San­ders launches bill to in­tro­duce uni­ver­sal health­care

The Guardian - - INTERNATIONAL - Lau­ren Gam­bino

The US se­na­tor Bernie San­ders has launched an at­tempt to es­tab­lish a na­tional health­care sys­tem that cov­ers all 323 mil­lion Amer­i­cans.

San­ders has no il­lu­sions about the bill’s fate in a Repub­li­can-con­trolled Con­gress, where it has lit­tle chance of pass­ing. But he told the Guardian yes­ter­day the time had ar­rived to have a de­bate he be­lieves is fun­da­men­tal: is health­care a right or a priv­i­lege in Amer­ica?

Stand­ing in op­po­si­tion to San­ders are what he calls the “most pow­er­ful and greedy forces in Amer­i­can so­ci­ety”: the phar­ma­ceu­ti­cal in­dus­try, in­sur­ers, Wall Street and the Repub­li­can party.

“The op­po­si­tion to this will be ex­tra­or­di­nary,” San­ders said in an in­ter­view in his Capi­tol Hill of­fice, be­fore the launch of his uni­ver­sal health­care bill, known as “Medi­care for All”.

“They will spend an enor­mous amount of money fight­ing us. They will lie about what is in the pro­gramme. They will frighten the Amer­i­can peo­ple.”

San­ders’ bill has the back­ing of nearly a third of the Demo­cratic cau­cus in the Se­nate – a record level of sup­port for a bill he in­tro­duced just four years ago with only one sig­na­ture, his own.

The San­ders plan would rad­i­cally re­form the Amer­i­can health­care sys­tem, tran­si­tion­ing it over the course of four years to a fed­er­ally ad­min­is­tered in­surance pro­gramme. The new sys­tem would be un­der­writ­ten by an in­crease in taxes.

His “sin­gle-payer” bill would pro­vide com­pre­hen­sive cov­er­age for ev­ery­thing from the cost of hos­pi­tal ser­vices to pre­scrip­tion drugs, men­tal health, maternity and new­born care, and den­tal health.

San­ders said of the plan: “You’re go­ing to the same pri­vate doc­tor that you went to. You’re go­ing to go to the same hos­pi­tal that you went to. The only dif­fer­ence is in­stead of hav­ing a BlueCross BlueShield [health in­sur­ers’] card – and hav­ing to ar­gue with your in­surance com­pany – you’re go­ing to have a Medi­care For All card. That’s it.”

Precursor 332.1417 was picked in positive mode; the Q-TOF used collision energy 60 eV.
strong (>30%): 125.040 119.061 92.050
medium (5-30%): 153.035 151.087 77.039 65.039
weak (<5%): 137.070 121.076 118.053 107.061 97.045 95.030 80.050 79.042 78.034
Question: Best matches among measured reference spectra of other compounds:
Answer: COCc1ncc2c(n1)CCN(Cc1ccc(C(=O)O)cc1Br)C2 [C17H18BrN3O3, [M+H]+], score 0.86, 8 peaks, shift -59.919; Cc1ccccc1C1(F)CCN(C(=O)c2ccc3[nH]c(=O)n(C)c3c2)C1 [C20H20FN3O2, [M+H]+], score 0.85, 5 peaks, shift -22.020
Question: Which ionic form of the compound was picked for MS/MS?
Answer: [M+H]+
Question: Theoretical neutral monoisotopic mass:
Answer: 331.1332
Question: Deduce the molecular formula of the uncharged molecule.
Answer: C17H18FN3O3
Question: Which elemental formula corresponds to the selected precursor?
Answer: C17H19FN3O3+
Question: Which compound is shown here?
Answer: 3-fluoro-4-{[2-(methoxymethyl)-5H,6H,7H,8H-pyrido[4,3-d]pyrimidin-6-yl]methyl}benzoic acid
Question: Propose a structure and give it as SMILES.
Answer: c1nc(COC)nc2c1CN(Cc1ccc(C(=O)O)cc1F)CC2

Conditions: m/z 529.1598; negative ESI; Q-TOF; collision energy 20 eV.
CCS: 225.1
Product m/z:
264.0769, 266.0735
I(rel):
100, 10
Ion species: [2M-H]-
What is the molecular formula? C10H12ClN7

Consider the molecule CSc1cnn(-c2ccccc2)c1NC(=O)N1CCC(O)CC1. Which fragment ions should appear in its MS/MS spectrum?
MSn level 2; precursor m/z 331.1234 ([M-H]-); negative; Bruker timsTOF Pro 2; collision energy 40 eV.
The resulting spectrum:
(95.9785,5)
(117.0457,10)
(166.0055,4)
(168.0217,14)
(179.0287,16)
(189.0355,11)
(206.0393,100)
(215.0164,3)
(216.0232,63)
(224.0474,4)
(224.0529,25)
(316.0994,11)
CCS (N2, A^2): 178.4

The bill is gain­ing steam in the Demo­cratic party. Among the 15 sen­a­tors cospon­sor­ing the leg­is­la­tion are El­iz­a­beth War­ren, Ka­mala Har­ris, Kirsten Gil­li­brand, Cory Booker and Al Franken – all of whom are ru­moured to be con­sid­er­ing a run for president in 2020.

But Se­na­tor John Bar­rasso, a Repub­li­can from Wy­oming and a sur­geon, said on Tues­day that the San­ders bill was “be­com­ing the lit­mus test for the lib­eral left” and de­cried it as too costly. He pointed to San­ders’ home state, Ver­mont, where leg­is­la­tors tried and failed to es­tab­lish a sin­gle-payer sys­tem af­ter ex­perts es­ti­mated that run­ning the pro­gramme would re­quire dou­bling taxes for res­i­dents.

San­ders said he was open to other ap­proaches that push the coun­try to­wards uni­ver­sal health­care but said he be­lieved that Medi­care for All, mod­elled on the Cana­dian sys­tem, was the most log­i­cal.

He ac­knowl­edged there was a hefty price tag. But he ar­gued that the US spent more per capita on health than coun­tries that guar­an­tee health­care as a right, such as Canada, France and Ger­many. And de­spite spend­ing more, 28 mil­lion Amer­i­cans re­main unin­sured.

Clock­wise from top left: Bernie San­ders with the bill’s co-spon­sors, Kirsten Gil­li­brand, Ka­mala Har­ris, Al Franken, El­iz­a­beth War­ren and Cory Booker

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